When the Marvel NOW! initiative was launched it was going to inevitably relaunch most of the Marvel line of books, and it did. We all knew that everyone’s favorite Canadian mutant with claws would be among the pack, but I didn’t think he would get 2 all-new books. The first one released, Savage Wolverine, was a definite fun romp largely due to Frank Cho’s story and art. At that time, I didn’t know who would take over another Wolverine title, or who would even be doing it. So, when I finally saw the announcement of a new Wolverine title, I was like… “Meh.” But then they announced who was doing it and my attitude changed in an instant.
Now, for those about to read this, there are some spoilers near the end but nothing about the plot itself – just some moments that I found really enhanced the story in one way or another. If you don’t want to read about those until you read the issue, do not read the 2nd last paragraph of this review.
Paul Cornell has been a long-time favorite writer. I would like to think I would give any title he writes a chance to entice me into picking it up regularly. When he started with DC’s Demon Knights, I was quite skeptical about the concept but instantly had it as one of my favorite books of the DC relaunch. He launched Saucer Country under the Vertigo imprint recently as well and that series just came to an end; it also was on my regular pull list. Then word he was going to do Wolverine came and now I had to give a Wolverine solo book a try. From the first page of #1, I was hooked. This was a story where you can jump right in and, holy crap, did it have all the elements of a great story: action, adventure, and (one thing we don’t see enough of from Logan) humanity. This issue showed Logan attempting to get to the core of what had happened in the first few issues and solve that problem, with help from his new sidekick/best buddy Nick Fury. No, not the classic Nick, but the Nick Fury that premiered recently in the pages of Battle Scars and is the son of classic Nick. Now, even though I’m not the biggest fan of that arc as that brings us closed to the Marvel movie universe, Nick is treated as a decent character here. He’s not too overbearing or arrogant (as I’ve seen in other releases); no, maybe it’s the fact that he respects Logan… or just downright fears him. But I like how Cornell has depicted Fury here – he’s not his father, but I get the feeling that he will be learning a lot about working with the superhuman community from Logan, one of the few heroes who will get down and dirty when he has to, and Nick respects that. But there’s also the humorous elements of this series that I absolutely loved – I’ll get to those in a minute.
Alan Davis’ art is also one of the reasons for picking up this book. He’s also been a long-time favorite artist of mine, especially back when he did a few Uncanny X-Men issues and then his entire run on Excalibur. He seems to have a huge fondness for Marvel’s mutant community and to see him taking on Wolverine without the rest of them is great. The futuristic tech that Logan is up against is drawn quite well by Davis; he has a knack for looking at some of the more “out-there” kind of things, making them unique and alien, but not making them TOO campy. (It’s gotta look somewhat campy – that’s part of the charm.) Even though Nick is a relatively new character and is (somewhat) based on Samuel L. Jackson (who was the original inspiration for the Ultimate universe version of Nick Fury), he manages to get some of the visual cues of Sam Jackson on certain panels and angles. Very few artists can make a character look like their actor counterpart successfully, so if Marvel is going to go in the direction of creating a stronger synchronization between the comics and the live-action universe, then you may as well go all-out and make that connection. Whether by intent or not, Davis managed to meet that need here.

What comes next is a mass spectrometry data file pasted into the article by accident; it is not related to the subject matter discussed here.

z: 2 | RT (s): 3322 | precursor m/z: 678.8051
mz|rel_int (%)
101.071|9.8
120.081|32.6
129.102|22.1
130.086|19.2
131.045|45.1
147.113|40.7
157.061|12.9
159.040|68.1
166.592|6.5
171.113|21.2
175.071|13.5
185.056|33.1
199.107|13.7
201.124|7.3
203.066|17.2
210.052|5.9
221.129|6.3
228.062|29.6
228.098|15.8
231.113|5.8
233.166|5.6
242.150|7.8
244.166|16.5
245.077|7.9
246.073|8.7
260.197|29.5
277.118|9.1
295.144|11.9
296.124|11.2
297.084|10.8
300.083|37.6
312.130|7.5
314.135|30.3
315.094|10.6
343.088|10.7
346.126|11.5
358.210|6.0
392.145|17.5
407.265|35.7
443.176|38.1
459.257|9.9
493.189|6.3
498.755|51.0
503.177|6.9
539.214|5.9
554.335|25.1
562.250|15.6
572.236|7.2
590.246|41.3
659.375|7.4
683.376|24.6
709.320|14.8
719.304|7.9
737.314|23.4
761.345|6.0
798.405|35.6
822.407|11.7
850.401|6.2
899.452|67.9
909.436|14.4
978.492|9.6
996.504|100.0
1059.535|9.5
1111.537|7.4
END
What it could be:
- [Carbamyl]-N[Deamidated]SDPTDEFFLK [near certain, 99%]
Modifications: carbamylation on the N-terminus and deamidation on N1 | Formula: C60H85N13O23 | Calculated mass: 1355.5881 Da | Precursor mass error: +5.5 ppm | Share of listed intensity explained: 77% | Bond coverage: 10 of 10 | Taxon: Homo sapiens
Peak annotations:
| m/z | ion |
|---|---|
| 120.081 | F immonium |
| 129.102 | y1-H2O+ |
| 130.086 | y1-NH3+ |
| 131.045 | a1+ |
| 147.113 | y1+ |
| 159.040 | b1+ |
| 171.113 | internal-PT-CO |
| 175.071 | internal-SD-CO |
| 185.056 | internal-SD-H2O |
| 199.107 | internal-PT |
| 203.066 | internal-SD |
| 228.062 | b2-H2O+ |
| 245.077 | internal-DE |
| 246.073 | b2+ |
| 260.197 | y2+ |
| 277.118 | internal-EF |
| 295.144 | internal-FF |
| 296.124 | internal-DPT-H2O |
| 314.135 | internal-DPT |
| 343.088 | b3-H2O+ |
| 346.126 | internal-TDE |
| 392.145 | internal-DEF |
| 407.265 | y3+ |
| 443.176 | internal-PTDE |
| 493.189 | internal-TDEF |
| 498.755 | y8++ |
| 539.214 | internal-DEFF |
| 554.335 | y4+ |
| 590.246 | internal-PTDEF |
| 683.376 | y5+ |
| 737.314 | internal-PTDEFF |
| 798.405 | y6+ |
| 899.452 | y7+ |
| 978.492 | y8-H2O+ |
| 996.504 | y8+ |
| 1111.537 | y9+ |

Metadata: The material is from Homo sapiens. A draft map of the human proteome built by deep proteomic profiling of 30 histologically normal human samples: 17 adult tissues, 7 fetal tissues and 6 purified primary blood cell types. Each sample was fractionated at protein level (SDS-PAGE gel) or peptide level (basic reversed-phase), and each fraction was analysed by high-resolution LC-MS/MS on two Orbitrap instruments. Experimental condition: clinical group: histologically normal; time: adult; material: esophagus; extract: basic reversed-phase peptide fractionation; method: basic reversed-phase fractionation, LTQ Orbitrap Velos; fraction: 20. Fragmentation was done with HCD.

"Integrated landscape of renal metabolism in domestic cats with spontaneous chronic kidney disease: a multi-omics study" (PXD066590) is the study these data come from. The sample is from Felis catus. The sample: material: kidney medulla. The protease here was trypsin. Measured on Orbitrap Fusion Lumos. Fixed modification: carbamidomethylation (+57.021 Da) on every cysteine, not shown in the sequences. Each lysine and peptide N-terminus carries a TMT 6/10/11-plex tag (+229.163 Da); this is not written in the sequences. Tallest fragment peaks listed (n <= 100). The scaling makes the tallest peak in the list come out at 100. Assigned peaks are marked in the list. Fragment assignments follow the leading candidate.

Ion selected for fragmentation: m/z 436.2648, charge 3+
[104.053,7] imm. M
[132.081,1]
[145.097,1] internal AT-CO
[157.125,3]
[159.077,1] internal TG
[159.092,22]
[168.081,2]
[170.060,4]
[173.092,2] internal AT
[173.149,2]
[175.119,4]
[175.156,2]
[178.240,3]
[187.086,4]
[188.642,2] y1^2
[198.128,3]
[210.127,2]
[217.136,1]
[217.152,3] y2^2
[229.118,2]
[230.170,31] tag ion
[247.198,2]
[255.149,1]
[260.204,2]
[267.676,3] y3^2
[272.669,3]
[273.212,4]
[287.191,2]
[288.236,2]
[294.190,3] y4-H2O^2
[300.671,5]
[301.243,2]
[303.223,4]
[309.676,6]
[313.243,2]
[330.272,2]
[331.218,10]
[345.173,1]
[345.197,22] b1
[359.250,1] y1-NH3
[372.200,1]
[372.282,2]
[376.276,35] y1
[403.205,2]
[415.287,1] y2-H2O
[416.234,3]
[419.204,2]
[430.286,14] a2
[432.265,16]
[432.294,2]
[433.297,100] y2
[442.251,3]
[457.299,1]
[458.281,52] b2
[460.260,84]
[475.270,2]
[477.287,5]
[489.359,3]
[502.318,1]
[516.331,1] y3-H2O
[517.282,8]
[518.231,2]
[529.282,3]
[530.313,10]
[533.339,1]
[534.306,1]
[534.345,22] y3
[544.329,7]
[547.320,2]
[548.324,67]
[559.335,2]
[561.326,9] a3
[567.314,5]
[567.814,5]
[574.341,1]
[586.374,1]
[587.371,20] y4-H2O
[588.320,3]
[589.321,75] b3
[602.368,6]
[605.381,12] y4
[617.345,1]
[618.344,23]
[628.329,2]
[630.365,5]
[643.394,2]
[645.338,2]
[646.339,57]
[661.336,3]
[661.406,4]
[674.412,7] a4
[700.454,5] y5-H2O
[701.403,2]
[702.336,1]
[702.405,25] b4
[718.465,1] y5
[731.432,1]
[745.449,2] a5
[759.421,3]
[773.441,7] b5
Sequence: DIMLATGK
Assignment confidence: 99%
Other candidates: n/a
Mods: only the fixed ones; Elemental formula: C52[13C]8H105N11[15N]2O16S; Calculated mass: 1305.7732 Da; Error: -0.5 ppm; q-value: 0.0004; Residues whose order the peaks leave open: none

I mentioned the humor in this issue and Cornell has a way of putting just that right touch into the stories, sometimes just with the introduction of a character. We saw a few other friends of Wolverine who were helping him out. One of them was a character long-missing from the Marvel Universe, Ann-Marie Hoag. Who was she, you may ask? Does anyone recall a series called Damage Control? She is the CEO of the insurance company that cleaned up after superhuman attacks. I think the last time I personally saw her in anything was the aftermath of World War Hulk as that is my last recollection of Damage Control even being mentioned. And I love the fact that Cornell has brought her into the story. Additionally, a little touch of Wolverine pointing out the obvious to a still-learning Nick Fury of why he didn’t take the mystery back to the Jean Grey school or to the Avengers. Not only did Cornell actually acknowledge the fact that Wolverine is on both teams, he was able to explain why this story is taking place away from both of them. Usually, there’s just a story where Logan is doing what he does because he works better alone; the commentary throughout that entire page shows that Logan is a team player but he picks which team he uses to help him in a way that makes absolute sense.
Can you tell this was one of my favorite reads of the week? To engage me, the story needs to draw me in or needs to be fun or needs to be something unique; then the art needs to complement that on top of everything else. That is my personal criteria for an engaging book. And this issue succeeded in that. It also made me not mind the new Nick Fury a little (still not thrilled but I think the correct writer could do something with him – and that seems to have happened here). I recommend giving this new Wolverine series a look-see as I think you’ll like what you find within its pages.